By Omar L. Gallaga
Jessie Riley calls herself a “Tinder terrorist,” but she’s not dangerous and she swears she’s just having fun.
Riley is single, 32, and the owner of Maven Made Entertainment, a music and events business in Austin. She tried online dating services such as OkCupid before she got turned on to “Tinder,” a free iPhone and Android app that makes connecting to and potentially meeting people for dates a much quicker process.
“My girlfriend and I were at Halcyon one night having drinks. We got on ‘Tinder’ and just starting having a lot of fun with it. We were messaging guys in only ‘Jerry Maguire’ quotes. Or only in hashtags,” Riley said.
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When she got bronchitis shortly after, she spent a week and a half in bed, trading sarcastic text messages with men. She posted the funnier exchanges on her Facebook page, and they caught fire among her friends, who begged for more.
Riley has a big personality, and she uses the dating app as a way of weeding out boring men with no sense of humor. “I use it as a vetting process,” Riley said. “I’m pretty ridiculous. You get a taste of me before we meet and gauge if you can handle it.”
Of the dozens or perhaps hundreds of men she’s viewed in the app and approved or rejected (in “Tinder,” it’s a swipe to the right to indicate interest, a swipe to the left to say, “No thanks”), she’s only met seven or eight people in real life. Only one of them turned into anything more romantic than a coffee.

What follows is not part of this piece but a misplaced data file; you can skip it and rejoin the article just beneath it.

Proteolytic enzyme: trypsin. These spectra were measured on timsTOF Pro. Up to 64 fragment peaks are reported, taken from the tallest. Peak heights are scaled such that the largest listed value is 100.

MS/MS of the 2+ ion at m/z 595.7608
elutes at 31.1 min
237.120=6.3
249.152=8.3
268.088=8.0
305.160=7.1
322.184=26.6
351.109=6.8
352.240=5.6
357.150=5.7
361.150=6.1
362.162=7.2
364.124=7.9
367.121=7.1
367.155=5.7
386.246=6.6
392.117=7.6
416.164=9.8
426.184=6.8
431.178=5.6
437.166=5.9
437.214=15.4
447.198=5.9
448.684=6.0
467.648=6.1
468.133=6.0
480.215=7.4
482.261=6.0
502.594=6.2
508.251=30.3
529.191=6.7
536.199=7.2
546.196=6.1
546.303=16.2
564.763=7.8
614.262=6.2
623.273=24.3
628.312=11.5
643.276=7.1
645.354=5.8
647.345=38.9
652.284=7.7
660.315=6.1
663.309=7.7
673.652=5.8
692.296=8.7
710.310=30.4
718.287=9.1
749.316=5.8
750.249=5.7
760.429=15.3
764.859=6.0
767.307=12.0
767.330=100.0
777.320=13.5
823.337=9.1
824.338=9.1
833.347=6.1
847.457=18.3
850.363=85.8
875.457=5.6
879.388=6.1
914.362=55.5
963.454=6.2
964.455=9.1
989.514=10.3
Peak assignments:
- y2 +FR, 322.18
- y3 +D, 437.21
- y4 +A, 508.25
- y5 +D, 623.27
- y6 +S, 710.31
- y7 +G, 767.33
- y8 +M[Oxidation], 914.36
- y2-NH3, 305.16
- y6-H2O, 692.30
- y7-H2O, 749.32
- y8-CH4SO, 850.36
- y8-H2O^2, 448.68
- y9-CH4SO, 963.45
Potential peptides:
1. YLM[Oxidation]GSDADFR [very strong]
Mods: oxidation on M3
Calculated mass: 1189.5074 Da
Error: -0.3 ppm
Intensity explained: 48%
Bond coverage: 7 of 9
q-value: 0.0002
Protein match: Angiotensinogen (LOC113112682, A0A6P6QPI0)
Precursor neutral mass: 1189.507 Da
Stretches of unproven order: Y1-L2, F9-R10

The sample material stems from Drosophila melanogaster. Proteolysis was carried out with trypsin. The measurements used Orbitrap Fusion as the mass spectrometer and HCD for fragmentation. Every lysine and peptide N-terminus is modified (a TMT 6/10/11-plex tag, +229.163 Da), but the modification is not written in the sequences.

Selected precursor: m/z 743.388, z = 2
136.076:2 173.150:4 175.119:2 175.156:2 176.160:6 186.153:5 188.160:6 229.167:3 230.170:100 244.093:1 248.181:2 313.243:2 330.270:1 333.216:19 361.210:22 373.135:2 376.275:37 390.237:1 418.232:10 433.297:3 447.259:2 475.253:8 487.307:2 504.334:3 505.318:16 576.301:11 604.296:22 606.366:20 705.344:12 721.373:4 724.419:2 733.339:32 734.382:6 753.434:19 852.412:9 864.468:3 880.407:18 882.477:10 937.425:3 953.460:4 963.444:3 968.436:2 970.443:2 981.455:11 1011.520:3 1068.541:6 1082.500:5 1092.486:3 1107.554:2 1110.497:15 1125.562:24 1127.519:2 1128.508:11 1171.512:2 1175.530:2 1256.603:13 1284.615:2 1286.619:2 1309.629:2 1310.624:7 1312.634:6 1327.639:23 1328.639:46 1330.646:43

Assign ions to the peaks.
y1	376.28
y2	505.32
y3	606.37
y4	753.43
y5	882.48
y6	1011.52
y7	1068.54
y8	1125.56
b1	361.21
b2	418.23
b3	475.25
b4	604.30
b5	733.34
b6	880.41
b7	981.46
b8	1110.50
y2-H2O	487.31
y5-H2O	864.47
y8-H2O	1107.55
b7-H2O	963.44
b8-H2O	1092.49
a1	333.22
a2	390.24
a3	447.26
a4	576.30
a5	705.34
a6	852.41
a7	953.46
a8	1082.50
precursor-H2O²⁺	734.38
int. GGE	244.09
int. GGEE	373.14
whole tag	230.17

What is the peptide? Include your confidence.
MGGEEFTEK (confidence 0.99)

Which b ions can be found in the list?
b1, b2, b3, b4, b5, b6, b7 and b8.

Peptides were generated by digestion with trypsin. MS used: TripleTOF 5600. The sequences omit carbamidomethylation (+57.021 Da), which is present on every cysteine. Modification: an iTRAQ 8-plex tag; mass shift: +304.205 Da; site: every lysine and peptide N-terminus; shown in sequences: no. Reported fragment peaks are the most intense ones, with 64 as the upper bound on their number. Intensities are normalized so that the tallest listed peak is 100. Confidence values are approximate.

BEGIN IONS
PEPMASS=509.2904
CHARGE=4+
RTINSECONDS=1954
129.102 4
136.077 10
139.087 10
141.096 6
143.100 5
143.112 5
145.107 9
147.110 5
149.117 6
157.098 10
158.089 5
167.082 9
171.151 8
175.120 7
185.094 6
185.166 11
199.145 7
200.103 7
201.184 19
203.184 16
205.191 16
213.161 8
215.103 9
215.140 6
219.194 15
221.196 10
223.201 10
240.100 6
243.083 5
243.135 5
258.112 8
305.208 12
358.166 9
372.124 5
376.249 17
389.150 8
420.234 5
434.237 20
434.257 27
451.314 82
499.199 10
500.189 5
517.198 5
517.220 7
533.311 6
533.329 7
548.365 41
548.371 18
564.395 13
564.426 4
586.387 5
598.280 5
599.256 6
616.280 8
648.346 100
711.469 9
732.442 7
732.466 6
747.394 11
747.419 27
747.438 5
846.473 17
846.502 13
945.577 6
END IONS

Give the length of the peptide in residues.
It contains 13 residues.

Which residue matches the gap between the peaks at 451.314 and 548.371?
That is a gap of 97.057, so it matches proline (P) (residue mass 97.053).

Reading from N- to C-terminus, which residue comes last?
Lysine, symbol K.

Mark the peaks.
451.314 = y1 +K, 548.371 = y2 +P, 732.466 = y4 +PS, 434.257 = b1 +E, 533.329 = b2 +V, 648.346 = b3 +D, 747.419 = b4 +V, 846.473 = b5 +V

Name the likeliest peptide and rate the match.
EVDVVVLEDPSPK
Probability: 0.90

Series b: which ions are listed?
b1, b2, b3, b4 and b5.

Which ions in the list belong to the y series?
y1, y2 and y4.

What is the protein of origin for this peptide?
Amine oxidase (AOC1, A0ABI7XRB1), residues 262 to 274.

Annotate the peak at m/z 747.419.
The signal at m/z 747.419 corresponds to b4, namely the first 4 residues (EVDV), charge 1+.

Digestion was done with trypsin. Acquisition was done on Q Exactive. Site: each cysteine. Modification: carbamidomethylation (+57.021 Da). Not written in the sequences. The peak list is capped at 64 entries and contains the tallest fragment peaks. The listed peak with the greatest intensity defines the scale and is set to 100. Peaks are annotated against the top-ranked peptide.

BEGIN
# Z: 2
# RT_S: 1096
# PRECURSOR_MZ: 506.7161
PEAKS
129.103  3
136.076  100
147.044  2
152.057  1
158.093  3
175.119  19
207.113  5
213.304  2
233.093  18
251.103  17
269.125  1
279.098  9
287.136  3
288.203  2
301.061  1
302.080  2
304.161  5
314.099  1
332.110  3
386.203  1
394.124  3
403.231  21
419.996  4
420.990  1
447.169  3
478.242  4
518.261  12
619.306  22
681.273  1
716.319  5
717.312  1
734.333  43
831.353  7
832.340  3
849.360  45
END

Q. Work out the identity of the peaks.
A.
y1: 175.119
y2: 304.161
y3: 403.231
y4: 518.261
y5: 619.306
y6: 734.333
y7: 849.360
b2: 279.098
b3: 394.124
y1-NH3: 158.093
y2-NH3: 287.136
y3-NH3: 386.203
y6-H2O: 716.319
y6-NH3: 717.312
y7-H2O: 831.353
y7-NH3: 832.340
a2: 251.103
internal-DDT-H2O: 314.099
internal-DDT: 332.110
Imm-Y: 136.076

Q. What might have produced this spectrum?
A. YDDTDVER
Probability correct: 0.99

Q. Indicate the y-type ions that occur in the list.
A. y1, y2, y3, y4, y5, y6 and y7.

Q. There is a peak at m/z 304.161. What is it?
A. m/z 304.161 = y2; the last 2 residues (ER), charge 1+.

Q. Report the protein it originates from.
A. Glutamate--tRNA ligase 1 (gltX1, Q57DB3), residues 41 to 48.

But she’s having a ball, or at least more fun than she did using traditional online dating services.
“I did Match.com. I got drunk one night and filled out an entire eHarmony profile. Do you know how long it takes to do that?” Riley asked. “It was so boring. I just kept getting bad matches, not what I was looking for.”
It seems counterintuitive, but a spate of quick-hit mobile apps geared toward instant-gratification meeting and hooking up seem to be doing what most online dating sites promise: They create opportunities to match up with someone. But they’re doing it with a minimum of personal information and commitment.
An app called “Grindr,” launched in 2009, became a huge hit in the gay and bisexual community, offering connections to quick hookups based on location. “Tinder,” which launched in 2012, is a toned-down version of the same concept. It uses information from someone’s Facebook profile to show matches based on location, mutual interests and mutual friends.
A dater can set an age range for matches and distance, but the rest is pretty much a matter of skimming through photos with a varying amount of text accompanying them and saying “yes” or “no.”